Another limitation on the stage is the number of sets that can be manifested in the physical space. The number of scene settings in a novel is almost unlimited, and a screenplay can have almost as many except for the limitation of the length and budget of the movie. But an advantage a stage play has over the other forms is that it can be more organically dynamic at each presentation. Whereas once a screenplay is filmed and edited there is no going back. The only possible changes once the acting and filming are done come with re-editing. And as a screenplay writer always expect your blue print to change before and during the filming, that's just the nature of the beast.

A TV script is very similar to a screenplay, but allows the characters and stories to have more time to develop depth with multiple episodes. But conversely, once the audience is accustomed to the character, they donít want them to change too often or too fast. Itís a balance that can be challenging and restraining to the writer. But a good example of the bad side of change is what happened to the show Lois and Clark with Terri Hatcher. As soon as Lois and Clark got together the romantic/sexual tension was lost between them, and the showís ratings plummeted the next season.

Another distinction between the types of writing is the time it takes to finish a project. In my case a novel can take years, even decades, to complete; whereas the screen and stage play, which can also take years, can be completed in as little as a few months, and short stories can be achieved in a few days. And then it's the revising that takes time.

Quick update: Iím sitting in the break room at 2:00 a.m. on the opening day of the casino waiting on my badge so I can go on the floor to do some actual dealing. I was supposed to start at 1:00 a.m. I worked two eleven hour shifts at the warehouse this weekend and then caught a cold. Great.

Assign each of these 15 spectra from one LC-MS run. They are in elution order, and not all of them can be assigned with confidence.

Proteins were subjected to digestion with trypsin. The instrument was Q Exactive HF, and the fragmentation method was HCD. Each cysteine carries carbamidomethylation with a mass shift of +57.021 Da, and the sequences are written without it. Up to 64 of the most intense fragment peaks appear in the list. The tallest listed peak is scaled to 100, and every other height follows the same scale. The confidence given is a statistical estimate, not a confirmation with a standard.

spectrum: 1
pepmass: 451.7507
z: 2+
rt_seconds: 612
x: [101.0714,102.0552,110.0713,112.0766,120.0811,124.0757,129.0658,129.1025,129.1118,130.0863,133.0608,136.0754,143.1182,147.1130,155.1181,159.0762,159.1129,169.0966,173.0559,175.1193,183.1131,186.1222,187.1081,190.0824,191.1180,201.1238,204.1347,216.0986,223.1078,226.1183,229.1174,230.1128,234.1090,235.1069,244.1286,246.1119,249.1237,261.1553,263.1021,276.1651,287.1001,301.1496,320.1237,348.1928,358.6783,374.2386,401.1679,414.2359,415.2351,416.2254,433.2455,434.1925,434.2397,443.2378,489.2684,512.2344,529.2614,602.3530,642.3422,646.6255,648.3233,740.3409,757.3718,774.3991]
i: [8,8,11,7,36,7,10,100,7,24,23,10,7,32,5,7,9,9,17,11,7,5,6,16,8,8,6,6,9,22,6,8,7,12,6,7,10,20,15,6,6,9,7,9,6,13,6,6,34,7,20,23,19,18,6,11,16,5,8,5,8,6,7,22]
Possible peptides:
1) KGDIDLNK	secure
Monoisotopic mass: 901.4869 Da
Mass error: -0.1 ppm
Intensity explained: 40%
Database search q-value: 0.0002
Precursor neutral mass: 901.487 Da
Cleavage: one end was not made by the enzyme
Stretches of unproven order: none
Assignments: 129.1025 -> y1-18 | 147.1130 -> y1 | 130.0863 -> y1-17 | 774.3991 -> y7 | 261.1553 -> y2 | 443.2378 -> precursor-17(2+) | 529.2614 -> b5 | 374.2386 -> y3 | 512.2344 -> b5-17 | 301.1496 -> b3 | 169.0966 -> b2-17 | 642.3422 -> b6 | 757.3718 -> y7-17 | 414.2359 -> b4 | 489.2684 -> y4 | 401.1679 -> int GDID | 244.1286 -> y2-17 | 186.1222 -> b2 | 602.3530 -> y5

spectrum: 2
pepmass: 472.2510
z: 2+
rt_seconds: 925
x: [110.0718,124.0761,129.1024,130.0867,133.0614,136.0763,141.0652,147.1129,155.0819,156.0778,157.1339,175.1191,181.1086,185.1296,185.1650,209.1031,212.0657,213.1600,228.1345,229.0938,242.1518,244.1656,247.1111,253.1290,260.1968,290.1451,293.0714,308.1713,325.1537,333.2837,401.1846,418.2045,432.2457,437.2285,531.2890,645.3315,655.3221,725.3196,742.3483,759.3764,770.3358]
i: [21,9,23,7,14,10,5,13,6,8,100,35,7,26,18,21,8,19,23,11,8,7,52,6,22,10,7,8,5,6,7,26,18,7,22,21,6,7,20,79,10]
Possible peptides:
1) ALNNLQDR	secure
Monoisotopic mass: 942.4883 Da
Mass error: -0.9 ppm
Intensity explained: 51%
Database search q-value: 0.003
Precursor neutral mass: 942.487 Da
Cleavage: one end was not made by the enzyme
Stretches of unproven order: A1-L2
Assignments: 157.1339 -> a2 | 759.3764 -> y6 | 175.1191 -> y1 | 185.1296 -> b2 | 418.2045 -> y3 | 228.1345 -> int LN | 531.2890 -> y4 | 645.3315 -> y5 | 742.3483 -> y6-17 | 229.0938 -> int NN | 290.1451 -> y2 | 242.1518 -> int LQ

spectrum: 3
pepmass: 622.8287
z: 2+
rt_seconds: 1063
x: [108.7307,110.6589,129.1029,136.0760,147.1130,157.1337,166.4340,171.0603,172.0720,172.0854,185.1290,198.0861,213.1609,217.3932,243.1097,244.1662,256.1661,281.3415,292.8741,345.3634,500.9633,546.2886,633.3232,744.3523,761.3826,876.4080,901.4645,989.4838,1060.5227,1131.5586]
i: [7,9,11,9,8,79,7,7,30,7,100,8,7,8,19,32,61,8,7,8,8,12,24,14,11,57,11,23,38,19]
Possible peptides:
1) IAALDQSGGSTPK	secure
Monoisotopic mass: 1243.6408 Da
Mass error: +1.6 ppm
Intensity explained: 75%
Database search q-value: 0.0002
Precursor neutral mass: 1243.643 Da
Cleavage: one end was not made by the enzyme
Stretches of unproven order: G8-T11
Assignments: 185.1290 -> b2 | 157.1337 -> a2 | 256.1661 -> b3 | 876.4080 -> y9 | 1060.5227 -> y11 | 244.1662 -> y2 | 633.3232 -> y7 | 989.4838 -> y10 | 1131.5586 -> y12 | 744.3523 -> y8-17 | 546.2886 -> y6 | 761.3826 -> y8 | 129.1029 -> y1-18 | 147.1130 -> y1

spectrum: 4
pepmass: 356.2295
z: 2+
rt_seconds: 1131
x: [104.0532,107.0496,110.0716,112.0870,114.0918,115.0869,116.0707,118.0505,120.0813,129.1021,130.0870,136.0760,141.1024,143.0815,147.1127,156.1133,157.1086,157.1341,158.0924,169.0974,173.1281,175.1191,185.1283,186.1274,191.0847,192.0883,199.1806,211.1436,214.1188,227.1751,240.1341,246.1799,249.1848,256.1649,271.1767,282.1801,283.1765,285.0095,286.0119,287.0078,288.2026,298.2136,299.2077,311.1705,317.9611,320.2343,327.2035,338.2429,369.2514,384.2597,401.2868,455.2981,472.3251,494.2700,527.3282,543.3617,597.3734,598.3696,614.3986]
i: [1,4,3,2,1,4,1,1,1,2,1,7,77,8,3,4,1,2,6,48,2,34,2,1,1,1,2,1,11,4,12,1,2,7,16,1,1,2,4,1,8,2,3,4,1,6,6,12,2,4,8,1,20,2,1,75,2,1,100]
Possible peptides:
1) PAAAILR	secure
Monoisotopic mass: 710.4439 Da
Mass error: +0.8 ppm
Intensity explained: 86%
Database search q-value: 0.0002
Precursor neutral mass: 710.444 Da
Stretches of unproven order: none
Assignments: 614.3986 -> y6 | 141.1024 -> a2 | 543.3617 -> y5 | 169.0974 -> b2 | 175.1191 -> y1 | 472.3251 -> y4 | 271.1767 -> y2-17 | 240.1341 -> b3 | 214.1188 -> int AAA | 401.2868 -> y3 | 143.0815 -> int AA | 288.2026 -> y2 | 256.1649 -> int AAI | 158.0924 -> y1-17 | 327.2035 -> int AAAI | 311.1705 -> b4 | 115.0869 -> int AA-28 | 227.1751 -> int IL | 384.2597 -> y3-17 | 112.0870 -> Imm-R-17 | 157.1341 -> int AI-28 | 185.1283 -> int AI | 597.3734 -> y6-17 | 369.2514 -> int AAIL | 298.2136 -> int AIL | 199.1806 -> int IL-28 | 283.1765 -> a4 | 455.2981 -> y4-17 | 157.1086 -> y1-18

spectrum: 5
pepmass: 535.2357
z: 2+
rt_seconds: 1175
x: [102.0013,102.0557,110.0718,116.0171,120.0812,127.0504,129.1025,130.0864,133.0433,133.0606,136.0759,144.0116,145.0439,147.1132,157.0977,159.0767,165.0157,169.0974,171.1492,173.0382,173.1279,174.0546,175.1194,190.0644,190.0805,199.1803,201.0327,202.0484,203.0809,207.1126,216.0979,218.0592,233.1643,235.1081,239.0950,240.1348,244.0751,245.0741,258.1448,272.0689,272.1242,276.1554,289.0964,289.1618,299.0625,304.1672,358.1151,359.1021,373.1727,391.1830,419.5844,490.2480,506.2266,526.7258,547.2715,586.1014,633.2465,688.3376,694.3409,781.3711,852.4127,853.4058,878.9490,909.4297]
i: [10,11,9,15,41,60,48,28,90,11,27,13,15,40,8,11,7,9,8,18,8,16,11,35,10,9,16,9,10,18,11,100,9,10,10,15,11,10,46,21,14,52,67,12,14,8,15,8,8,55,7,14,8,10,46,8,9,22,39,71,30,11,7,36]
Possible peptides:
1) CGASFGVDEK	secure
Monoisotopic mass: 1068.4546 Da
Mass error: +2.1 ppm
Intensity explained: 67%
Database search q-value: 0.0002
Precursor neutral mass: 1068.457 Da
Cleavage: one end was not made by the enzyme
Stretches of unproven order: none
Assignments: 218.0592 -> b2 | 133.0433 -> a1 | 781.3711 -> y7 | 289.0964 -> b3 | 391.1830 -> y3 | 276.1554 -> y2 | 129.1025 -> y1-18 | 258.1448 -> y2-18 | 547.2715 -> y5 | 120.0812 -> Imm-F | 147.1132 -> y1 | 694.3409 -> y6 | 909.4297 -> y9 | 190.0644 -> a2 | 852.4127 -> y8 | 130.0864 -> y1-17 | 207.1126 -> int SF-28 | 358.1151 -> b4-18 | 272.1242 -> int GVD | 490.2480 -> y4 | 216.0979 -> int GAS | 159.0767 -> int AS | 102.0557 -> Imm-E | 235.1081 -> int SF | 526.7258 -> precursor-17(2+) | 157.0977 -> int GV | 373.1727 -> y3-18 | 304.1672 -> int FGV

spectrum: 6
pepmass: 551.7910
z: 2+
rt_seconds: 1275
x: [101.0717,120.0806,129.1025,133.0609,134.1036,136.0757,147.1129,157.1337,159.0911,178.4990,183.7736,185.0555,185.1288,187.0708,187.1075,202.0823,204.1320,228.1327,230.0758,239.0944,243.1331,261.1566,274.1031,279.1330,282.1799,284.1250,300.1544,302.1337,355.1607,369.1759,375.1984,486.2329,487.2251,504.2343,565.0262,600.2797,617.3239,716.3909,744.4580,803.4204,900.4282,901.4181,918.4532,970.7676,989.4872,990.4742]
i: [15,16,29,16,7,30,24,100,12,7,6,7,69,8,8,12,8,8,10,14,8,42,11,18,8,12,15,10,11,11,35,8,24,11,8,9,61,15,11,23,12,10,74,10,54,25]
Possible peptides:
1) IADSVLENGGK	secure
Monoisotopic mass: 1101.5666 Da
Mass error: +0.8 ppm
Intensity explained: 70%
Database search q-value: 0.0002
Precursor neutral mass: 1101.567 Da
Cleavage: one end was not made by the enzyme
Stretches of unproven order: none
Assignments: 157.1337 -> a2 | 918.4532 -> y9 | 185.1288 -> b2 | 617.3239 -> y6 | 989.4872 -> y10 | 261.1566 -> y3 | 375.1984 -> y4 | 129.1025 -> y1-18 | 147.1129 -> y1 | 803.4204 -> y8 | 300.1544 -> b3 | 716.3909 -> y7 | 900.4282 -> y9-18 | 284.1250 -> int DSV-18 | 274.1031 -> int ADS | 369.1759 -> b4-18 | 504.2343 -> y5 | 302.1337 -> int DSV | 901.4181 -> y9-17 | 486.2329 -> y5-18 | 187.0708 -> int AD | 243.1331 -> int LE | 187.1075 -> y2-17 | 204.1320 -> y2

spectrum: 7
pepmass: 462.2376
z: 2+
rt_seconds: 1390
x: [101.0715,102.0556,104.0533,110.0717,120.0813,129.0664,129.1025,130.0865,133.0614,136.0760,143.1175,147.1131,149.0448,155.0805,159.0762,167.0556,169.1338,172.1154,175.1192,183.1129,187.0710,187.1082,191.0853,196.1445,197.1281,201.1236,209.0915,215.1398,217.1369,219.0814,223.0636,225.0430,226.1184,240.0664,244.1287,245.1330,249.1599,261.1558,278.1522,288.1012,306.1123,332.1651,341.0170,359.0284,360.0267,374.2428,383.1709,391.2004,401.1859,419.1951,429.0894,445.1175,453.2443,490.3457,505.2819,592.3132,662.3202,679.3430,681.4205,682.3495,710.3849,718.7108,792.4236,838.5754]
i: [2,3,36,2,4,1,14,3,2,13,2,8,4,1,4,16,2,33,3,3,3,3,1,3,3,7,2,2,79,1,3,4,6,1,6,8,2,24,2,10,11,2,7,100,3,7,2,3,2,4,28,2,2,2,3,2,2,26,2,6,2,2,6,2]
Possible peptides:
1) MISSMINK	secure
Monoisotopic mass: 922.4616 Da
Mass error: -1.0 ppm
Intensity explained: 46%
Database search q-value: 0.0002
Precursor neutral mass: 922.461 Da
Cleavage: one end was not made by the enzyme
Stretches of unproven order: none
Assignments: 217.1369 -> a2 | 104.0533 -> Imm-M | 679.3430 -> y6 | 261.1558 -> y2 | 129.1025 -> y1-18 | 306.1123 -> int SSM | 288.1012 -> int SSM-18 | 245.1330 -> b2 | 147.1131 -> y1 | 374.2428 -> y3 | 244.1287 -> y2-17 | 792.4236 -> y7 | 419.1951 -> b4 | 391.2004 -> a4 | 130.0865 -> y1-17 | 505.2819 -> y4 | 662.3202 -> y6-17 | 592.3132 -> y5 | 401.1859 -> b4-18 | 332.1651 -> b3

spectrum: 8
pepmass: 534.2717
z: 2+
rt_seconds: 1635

But I did have another nibble on the writing front. A person I met while volunteering with a local film society called me to say he had a low budget B thriller he wanted me to work on him with him. He said he liked the way I wrote dialogue. I worked on a short film script for him a year or so ago for free. Maybe that free work will turn into some paying work.

In the screen play business besides having talent, which you continually need to upgrade, success is definitely about who you know. Itís also about not having all your eggs in one basket. Iím trying to keep as many irons in the fire until one of them heats up so I can brand my name on the credits of a movie or TV show. By the way I havenít heard back from last months tease. Thatís the way it goes in this business though. All you can do is Write On!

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Ken Robinson, IN's Write On! columnist, winner of Bare Bones Int'l Film Festival Best Screenplay Award, has written over 10 screenplays, 3 episodes of TV series West Law, is executive producer for the feature Sacred Bloods, board member of the Oklahoma Film Society, founding member of Oklahoma Movie Makers. His email address is: Krobinson104@hotmail.com